Retirement Savings and Benefits
Questions and comments about IRAs, 401k accounts, social security, and other forms of retirement savings and benefits.
RMD for inherited IRA in year of owner's death
Posted by: dac, December 5, 2008 05:48AM
My father died in March 2008. His three children are the named beneficiaries of his IRAs. Our understanding is that an RMD based on my father's life expectancy and the total balance in all his IRAs as of 12/31/07 must be taken by Dec. 31, 2008.

Each of us now has an inherited IRA account in our name containing 1/3 of the shares of the mutual funds in Dad's IRAs. The RMD for 2008 was not taken prior to establishing the inherited IRA accounts.

My question is, how will the IRS know that the distributions that the beneficiaries take together satisfy the RMD based Dad's life expectancy? And how will it be reported by us on our tax returns so that we are not subject to the 10% penalty?

I was interested to learn from another post that it is not necessary to sell shares and transfer cash to satisfy an RMD, one can merely transfer shares from the IRA to a taxable account.

Thanks for your help!

Re: RMD for inherited IRA in year of owner's death
Posted by: Alan S., December 6, 2008 05:43AM
Sorry to hear of your loss.

Your first paragraph is correct if your father passed after his required beginning date (4/1 of the year following the year he turns 70.5).

Your father's final tax return for 2008 should contain an explanatory statement that he did not take his RMD prior to death, and it should show the names and SSNs of the 3 beneficiaries. In addition, each of your beneficiary IRA accounts should be titled to show your SSN, but also your father's name as the original owner. You should each name your own successor beneficiary as well. On your own returns, just show your portion of the RMD on line 15 of Form 1040. Actually, you do not EACH have to take 1/3 of this RMD. As long as the correct total RMD is taken it does not matter how the 3 of you split it up. Of course, it is easier to just each agree to take your third. There is no potential 10% penalty, it's worse. THere is a 50% excess accumulation penalty if the RMD is not taken each year, although the IRS usually waives that if they accept the reason why the RMD was missed. Starting in 2009, you will each use your own single life expectancy for your RMD, since you created the separate accounts needed to qualify for that treatment.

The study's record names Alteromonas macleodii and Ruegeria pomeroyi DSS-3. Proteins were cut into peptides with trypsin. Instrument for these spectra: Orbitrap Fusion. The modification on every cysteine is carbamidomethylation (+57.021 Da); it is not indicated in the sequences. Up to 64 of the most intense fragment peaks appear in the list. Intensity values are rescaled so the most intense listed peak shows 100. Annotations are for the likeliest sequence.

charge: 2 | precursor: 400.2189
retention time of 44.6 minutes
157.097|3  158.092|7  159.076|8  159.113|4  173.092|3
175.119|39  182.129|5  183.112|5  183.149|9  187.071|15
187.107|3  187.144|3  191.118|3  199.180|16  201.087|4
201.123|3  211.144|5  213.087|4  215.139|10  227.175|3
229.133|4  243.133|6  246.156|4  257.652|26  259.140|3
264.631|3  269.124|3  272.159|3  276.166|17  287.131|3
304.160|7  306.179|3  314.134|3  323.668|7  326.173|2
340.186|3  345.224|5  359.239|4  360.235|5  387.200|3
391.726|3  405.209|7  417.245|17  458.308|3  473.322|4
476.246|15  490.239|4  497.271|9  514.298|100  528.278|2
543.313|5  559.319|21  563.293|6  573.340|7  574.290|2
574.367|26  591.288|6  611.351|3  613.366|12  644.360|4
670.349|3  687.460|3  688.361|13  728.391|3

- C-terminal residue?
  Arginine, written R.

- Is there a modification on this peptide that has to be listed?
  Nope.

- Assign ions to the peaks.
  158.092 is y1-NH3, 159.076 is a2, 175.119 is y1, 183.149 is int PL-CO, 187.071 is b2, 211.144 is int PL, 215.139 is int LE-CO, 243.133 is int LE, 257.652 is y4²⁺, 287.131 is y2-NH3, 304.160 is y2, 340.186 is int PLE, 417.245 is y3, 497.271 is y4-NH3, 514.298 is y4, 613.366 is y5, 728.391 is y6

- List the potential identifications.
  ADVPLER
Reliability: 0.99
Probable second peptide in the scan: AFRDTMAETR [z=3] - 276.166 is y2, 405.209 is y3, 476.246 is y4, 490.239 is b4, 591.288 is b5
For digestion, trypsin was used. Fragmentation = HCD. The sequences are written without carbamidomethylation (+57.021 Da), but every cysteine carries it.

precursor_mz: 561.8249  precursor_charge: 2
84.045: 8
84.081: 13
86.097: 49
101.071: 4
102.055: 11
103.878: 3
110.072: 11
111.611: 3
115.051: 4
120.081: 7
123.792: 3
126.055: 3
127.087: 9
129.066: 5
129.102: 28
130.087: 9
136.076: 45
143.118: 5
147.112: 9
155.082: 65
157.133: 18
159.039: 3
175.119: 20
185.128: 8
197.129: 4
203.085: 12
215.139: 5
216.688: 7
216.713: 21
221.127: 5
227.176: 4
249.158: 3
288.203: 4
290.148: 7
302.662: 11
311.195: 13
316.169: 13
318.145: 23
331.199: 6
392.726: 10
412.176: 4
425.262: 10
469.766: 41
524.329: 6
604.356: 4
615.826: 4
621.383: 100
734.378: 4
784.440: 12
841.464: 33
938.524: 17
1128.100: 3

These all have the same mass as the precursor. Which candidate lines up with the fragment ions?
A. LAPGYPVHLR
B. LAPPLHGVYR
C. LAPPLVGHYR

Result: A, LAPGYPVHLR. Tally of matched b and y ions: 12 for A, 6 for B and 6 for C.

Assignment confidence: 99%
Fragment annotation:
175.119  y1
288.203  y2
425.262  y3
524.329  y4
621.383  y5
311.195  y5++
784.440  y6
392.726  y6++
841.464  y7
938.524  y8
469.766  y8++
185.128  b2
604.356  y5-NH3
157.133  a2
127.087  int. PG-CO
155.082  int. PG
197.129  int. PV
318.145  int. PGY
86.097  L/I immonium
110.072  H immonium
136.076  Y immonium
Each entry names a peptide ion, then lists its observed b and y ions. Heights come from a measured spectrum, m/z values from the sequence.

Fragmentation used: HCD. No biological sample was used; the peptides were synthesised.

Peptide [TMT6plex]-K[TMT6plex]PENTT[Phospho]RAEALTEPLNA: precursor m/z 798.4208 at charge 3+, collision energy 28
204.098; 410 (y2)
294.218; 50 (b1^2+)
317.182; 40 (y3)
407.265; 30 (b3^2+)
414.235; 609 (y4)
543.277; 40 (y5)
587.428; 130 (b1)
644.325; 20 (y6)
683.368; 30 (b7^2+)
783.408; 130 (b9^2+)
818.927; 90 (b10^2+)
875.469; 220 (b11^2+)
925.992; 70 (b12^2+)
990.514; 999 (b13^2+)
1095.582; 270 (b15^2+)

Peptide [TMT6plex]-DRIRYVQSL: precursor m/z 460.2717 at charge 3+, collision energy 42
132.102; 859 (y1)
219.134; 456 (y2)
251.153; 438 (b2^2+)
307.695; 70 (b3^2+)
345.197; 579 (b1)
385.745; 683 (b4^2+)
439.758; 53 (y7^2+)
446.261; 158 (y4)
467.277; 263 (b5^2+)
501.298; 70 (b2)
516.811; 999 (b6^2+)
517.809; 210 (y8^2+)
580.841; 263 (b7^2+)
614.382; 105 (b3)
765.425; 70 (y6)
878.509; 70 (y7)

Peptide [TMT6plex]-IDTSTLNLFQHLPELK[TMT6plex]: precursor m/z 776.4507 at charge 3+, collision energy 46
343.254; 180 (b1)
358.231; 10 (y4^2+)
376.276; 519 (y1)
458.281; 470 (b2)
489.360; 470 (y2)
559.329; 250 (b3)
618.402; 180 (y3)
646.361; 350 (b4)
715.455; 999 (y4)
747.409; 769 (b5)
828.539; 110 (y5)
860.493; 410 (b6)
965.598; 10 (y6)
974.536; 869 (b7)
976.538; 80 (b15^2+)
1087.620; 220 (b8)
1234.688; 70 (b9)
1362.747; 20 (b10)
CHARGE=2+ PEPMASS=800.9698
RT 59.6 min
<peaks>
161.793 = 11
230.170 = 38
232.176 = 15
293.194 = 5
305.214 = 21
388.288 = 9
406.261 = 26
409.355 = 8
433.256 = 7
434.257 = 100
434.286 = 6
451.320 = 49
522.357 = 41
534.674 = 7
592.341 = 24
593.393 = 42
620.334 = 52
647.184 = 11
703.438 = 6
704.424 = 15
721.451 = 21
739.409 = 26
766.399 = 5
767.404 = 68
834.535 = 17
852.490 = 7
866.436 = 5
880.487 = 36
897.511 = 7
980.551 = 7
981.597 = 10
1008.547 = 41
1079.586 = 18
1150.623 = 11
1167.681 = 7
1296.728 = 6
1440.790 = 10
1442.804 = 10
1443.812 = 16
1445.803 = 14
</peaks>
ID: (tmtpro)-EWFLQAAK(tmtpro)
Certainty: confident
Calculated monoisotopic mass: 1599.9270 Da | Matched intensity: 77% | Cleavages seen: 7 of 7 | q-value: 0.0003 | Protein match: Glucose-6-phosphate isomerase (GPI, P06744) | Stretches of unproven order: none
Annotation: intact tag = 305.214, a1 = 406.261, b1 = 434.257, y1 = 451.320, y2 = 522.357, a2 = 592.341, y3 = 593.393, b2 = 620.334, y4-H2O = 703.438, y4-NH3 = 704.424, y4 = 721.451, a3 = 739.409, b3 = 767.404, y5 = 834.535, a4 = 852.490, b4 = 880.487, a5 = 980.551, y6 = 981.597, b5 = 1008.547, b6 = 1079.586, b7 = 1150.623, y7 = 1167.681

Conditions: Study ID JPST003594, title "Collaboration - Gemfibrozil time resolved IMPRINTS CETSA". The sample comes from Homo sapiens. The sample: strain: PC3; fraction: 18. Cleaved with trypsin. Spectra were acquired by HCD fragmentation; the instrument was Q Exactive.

Your final paragraph is also correct.

Re: RMD for inherited IRA in year of owner's death
Posted by: dac, December 6, 2008 06:18PM
Thank you, Alan. This is very useful information for us--particularly about how to handle the situation on my dad's final income tax return. We know about the 50% penalty on excess accumulations. A few years ago my dad remembered on December 31 that he hadn't arranged for his RMD, but his IRA was all in mutual funds and the stock market was closed because it was Saturday; hence, the distribution couldn't be made for a couple of days. His penalty amount for that lapse was refunded, but it took letter writing and followup. In addition his RMD for two years both had to be reported in the following year.
Am I right to assume that the 1099Rs reporting the distributions to the owners of inherited IRAs are coded to preclude the 10% early withdrawal penalty (two of us are younger than 59 1/2)?

Re: RMD for inherited IRA in year of owner's death
Posted by: Alan S., December 6, 2008 06:32PM
Yes, you are right. All 1099R forms for distributions from inherited IRAs are coded with a "4" in Box 7. This is the code that identifies a death distribution. They are all automatically exempt from early distribution penalties.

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